Dahm and Roberts to Fallin: FOAD
Oklahoma State Senator Nathan Dahm (shown, R-Broken Arrow) and Oklahoma State Representative Sean Roberts (R-Hominy) are vowing to fight back against Republican Governor Mary Fallin’s veto last week of Dahm’s bill, which would have recognized constitutional carry in the Sooner State. Dahm was the principal sponsor of SB 1212, which stipulates that any person 21 and older, and military personnel who are 18 and older, can carry a firearm without a license. The bill passed the Senate near the end of the legislative session by 33-9, after having passed the House of Representatives last month, by a margin of 59-28.
But Dahm is determined not to stop there. He and Roberts are pushing for a special session which will address not only the concealed-carry law, but also other legislation vetoed by Fallin during her nearly eight years as governor. Fallin is term-limited this year.
Bloomberg has it all figured out . . .
The people currently running the country – namely, President Donald Trump, Vice President Mike Pence and most importantly the National Rifle Association – quickly offered thoughts, prayers and a denunciation of “evil.” What they didn’t offer were solutions.
But there are plenty of solutions on the table. And most Americans support them, even if the people leading them don’t, note Bloomberg’s editors, citing a new American Public Health Association poll.
Here are some more numbers, from that survey:
87.8 percent of Americans (including gun owners) want universal background checks;
84.8 percent support making arms dealers account for missing guns;
83.6 percent want states to report people who shouldn’t have guns to a background-check system;
81 percent want to keep people under domestic-violence restraining orders from getting guns;
78.9 percent want to let families ask courts to take guns from people deemed to be a risk of harming themselves or others.
The reality is no one knows why. But this is at least plausible . . .
On another terrible day, I hate to introduce even more pessimism, but when we discuss mass shootings, one of the first questions we ask is the simplest and also the hardest to answer. Why? Why does this keep happening? Those who advocate for gun control have an immediate answer — the prevalence of guns in the United States. Yet guns have been part of the fabric of American life for the entire history of our republic. Mass shootings — especially the most deadly mass shootings — are a far more recent phenomenon.
Writing in 2015, Malcolm Gladwell wrote what I think is still the best explanation for modern American mass shootings, and it’s easily the least comforting. At the risk of oversimplifying a complex argument, essentially he argues that each mass shooting lowers the threshold for the next. He argues, we are in the midst of a slow-motion “riot” of mass shootings, with the Columbine shooting in many ways the key triggering event.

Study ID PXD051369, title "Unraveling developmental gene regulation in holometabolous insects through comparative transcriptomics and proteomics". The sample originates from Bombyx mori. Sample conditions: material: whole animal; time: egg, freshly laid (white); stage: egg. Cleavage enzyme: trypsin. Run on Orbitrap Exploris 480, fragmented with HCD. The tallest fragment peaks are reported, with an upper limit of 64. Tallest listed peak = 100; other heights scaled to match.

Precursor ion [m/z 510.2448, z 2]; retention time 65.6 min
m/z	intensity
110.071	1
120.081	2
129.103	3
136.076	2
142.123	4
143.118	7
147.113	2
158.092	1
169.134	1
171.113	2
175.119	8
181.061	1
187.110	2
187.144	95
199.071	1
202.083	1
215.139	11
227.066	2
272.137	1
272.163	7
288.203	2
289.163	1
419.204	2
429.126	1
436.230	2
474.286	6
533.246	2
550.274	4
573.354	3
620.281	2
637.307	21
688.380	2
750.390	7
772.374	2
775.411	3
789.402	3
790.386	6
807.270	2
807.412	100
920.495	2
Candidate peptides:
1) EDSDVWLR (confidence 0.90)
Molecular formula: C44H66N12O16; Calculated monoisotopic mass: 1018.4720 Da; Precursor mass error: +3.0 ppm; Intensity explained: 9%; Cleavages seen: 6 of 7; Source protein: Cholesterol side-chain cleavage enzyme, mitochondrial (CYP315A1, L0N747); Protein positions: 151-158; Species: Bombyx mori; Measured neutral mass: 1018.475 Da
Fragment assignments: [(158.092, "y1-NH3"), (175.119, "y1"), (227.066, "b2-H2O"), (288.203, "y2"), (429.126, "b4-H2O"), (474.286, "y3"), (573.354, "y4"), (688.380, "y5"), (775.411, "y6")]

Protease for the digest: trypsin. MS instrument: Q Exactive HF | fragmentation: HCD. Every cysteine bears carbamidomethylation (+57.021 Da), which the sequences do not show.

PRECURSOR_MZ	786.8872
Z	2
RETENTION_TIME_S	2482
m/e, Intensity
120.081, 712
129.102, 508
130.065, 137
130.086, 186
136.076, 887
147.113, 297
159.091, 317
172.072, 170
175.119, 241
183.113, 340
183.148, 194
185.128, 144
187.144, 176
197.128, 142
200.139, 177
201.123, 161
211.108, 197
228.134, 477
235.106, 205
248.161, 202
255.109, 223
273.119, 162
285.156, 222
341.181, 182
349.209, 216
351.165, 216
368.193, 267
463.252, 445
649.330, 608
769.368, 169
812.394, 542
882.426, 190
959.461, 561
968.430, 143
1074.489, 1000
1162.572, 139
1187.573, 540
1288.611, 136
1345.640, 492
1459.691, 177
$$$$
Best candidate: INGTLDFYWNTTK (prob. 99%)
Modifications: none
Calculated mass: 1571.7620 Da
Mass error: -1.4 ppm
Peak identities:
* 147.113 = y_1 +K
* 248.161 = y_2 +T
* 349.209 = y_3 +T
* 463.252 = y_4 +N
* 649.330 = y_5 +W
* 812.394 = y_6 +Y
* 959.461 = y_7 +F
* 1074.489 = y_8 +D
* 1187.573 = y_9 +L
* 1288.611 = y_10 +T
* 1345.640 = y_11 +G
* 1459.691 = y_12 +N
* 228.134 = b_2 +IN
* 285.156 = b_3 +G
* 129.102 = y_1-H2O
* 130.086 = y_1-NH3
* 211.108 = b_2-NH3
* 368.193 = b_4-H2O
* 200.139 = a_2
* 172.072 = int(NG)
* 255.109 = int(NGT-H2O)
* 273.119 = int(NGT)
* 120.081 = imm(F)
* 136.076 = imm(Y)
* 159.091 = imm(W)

It would be a real shame if Citigroup and BofA felt consequences for their anti-gun policies . . .
The U.S. gun lobby is taking aim at “gun-hating” banks after Citigroup Inc and Bank of America said they would no longer provide certain banking services to gun-makers, according to industry lobbyists.
The attack by Gun Owners of America and the National Rifle Association (NRA) could imperil de-regulatory gains the banks had hoped to win from Republican lawmakers and regulators, many of whom are staunch defenders of the Second-Amendment right to bear arms, according to industry sources.
In March, Citigroup put restrictions on new retail business clients which sell guns to require their customers to pass background checks, following February’s Florida high school shooting that killed 17 people. Weeks later, Bank of America said it would no longer lend to companies that make military-style firearms for civilians.
He was probably just misunderstood . . .
One of the suspects in a Friday shooting that left at least 9 people dead at Santa Fe High School in Texas is Dimitrios Pagourtzis, law enforcement sources told CBS News.
The Harris County Sheriff’s Office said earlier Friday that one suspect and another person of interest are in custody.
Social media pages with the same name as Pagourtzis show the person was obsessed with guns, knives and animal torture, and he owned a trench coat with USSR and Nazi medals on it.
1.) I am holding my grad cap in the photo. I am NO LONGER a student.
2.) Kent State permits NON-STUDENTS to open carry on campus.
3.) Please call Kent State and whine to them like you are on Twitter. Let me know what action they plan on taking against me!
calm down, Shannon https://t.co/b7KyJamAvs
— Kaitlin Marie (@KaitMarieox) May 17, 2018